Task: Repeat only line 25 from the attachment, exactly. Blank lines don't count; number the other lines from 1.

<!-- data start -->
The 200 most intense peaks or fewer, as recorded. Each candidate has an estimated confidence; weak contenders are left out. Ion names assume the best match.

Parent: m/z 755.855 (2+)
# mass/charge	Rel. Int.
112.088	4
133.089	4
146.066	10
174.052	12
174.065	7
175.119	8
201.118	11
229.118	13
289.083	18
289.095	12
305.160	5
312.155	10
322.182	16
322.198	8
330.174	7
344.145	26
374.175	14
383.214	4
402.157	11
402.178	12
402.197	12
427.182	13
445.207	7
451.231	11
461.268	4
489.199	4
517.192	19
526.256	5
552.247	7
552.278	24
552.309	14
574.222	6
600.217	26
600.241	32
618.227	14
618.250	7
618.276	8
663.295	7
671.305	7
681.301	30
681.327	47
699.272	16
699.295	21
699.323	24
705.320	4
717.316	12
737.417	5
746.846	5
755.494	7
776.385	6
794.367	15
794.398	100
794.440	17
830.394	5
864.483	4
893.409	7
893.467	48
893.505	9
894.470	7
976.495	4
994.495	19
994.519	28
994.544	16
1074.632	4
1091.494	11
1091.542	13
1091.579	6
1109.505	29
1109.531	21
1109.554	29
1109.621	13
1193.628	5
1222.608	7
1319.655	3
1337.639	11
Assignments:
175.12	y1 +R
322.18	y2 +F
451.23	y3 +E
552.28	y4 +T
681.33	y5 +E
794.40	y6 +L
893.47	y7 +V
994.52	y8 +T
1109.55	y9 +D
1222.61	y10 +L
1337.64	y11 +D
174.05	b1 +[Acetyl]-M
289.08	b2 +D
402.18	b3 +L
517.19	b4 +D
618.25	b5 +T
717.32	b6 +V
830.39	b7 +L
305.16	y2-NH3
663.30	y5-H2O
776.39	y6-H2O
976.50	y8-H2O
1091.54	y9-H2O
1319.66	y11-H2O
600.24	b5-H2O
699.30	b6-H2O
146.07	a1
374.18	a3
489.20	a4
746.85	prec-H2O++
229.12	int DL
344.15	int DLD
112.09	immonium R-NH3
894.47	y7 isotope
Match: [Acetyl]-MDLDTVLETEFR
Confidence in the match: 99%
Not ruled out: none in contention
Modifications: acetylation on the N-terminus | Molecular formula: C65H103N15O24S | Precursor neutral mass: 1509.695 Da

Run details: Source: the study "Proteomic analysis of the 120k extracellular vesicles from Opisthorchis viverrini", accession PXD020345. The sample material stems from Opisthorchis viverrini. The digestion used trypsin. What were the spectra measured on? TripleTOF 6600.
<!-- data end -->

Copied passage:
427.182	13